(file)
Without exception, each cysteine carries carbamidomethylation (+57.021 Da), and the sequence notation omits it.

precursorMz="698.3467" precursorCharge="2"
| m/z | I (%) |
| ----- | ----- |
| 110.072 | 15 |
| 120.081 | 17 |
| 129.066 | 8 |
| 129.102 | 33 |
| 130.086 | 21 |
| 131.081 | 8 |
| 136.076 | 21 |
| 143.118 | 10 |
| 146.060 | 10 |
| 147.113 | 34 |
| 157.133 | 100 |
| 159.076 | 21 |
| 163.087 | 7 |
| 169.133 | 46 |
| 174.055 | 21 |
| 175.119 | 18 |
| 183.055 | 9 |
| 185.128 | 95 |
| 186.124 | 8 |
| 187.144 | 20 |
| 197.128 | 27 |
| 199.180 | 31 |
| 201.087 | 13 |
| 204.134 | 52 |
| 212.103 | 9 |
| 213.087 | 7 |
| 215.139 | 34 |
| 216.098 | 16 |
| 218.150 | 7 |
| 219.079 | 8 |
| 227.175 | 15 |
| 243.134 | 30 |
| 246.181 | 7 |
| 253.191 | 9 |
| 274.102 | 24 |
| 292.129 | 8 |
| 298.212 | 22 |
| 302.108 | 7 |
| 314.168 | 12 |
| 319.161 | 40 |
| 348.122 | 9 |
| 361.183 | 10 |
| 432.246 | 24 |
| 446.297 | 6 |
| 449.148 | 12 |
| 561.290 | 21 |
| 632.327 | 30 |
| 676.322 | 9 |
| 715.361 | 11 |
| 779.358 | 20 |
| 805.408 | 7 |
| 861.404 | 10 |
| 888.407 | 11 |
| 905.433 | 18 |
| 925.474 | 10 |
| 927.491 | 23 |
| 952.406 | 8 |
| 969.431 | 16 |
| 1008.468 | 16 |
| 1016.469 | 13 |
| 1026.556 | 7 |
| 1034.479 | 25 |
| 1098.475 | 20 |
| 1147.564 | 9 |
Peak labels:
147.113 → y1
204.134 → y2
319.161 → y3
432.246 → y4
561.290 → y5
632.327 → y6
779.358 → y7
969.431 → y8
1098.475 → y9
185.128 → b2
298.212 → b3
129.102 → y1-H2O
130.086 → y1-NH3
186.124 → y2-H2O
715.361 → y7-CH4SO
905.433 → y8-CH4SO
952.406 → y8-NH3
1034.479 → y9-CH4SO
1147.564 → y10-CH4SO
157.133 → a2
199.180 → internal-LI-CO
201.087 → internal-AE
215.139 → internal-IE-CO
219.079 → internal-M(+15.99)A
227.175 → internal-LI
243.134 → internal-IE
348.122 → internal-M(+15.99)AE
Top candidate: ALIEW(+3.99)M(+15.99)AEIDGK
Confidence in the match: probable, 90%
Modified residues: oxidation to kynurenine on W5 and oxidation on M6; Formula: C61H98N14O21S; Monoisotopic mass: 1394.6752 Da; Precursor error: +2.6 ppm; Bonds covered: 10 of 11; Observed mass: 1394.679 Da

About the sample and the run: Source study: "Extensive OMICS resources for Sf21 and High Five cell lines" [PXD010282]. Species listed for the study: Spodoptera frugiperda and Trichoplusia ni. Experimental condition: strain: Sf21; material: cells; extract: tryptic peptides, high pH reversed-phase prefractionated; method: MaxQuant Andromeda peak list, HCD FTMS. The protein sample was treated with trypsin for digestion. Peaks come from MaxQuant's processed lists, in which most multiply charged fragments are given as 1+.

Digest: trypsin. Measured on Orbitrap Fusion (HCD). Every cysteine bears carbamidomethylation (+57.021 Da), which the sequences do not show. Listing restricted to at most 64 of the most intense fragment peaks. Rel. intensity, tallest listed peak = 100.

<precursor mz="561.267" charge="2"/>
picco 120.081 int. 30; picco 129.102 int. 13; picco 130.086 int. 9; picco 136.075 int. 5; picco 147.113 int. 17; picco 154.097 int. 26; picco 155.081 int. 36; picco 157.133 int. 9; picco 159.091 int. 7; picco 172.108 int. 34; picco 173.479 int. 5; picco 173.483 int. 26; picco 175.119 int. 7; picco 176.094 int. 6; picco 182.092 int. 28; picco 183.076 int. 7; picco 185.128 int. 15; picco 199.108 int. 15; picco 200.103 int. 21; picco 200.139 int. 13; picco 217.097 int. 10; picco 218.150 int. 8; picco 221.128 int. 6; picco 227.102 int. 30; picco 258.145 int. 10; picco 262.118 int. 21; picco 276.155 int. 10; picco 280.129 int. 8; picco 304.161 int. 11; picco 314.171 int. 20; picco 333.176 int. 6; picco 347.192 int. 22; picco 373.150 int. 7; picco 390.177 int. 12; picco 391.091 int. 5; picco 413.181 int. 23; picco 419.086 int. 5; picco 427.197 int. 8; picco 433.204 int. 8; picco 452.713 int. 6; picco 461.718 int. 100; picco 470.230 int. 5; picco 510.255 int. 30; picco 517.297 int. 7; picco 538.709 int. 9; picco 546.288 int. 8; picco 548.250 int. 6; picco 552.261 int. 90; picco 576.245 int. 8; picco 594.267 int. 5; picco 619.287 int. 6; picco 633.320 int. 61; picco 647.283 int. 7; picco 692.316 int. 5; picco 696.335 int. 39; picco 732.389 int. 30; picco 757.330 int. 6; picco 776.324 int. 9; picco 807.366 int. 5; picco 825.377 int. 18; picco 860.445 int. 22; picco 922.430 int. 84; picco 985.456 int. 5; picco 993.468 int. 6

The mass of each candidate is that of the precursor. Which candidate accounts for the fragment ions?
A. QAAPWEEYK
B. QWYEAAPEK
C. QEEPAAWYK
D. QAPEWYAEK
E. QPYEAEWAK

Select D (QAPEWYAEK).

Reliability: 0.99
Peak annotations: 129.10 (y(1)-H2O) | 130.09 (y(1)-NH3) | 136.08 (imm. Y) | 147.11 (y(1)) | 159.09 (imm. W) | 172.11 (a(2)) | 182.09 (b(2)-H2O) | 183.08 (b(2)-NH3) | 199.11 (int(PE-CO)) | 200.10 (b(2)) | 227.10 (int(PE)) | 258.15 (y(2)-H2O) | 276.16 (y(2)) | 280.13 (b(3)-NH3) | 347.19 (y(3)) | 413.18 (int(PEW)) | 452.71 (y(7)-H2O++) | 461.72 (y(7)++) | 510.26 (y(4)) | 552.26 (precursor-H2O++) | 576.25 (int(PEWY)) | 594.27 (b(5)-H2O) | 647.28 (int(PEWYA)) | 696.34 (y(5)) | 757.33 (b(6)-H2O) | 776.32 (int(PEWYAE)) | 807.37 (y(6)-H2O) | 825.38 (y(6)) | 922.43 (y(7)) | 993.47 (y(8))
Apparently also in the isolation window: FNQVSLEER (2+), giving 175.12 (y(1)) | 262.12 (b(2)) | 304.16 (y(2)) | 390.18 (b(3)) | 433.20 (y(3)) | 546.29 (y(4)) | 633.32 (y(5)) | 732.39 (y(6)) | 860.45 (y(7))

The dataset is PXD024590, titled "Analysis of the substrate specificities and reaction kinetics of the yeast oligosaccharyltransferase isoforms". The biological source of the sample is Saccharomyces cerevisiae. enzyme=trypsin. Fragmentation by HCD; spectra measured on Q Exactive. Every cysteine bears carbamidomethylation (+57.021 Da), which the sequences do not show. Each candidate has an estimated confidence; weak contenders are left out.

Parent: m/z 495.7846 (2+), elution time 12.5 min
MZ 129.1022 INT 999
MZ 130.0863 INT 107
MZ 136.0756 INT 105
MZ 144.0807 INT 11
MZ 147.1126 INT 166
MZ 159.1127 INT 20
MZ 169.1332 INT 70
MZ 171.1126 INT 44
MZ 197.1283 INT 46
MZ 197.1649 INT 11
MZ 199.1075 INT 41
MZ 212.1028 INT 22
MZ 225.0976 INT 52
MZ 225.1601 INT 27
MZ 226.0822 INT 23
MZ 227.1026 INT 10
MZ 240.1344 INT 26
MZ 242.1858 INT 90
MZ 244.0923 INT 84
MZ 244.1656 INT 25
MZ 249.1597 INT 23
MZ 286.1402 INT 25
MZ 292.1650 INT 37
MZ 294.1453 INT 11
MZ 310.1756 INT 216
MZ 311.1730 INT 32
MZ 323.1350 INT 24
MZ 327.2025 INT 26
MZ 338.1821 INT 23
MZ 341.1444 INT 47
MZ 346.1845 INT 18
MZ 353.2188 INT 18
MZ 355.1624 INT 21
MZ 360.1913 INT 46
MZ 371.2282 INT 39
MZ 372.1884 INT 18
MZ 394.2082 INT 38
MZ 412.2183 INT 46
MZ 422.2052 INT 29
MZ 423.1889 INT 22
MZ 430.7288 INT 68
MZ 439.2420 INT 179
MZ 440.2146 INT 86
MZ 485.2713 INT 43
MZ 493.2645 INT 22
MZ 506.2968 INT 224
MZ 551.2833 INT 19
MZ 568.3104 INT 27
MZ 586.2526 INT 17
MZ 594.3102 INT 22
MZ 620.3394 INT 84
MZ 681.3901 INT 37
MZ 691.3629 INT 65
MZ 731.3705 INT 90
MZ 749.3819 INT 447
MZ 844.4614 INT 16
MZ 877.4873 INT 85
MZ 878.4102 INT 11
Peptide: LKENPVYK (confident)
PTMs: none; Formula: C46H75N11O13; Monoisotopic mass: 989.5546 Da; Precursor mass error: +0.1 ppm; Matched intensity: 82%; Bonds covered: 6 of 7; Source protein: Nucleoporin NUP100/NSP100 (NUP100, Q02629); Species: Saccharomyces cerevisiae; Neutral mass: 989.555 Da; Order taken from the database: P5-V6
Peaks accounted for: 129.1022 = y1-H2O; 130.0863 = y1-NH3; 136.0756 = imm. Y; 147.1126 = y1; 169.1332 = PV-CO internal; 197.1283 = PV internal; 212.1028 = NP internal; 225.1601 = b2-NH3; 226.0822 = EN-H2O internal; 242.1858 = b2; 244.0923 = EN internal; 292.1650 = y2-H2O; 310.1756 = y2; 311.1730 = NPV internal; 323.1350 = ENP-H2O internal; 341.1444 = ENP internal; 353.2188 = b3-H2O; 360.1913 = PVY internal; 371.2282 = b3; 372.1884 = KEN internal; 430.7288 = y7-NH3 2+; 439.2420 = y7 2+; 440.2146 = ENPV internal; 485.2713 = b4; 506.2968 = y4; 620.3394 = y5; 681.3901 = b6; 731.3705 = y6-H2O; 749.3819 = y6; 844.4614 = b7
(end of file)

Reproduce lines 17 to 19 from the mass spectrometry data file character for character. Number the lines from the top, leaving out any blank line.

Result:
| 163.087 | 7 |
| 169.133 | 46 |
| 174.055 | 21 |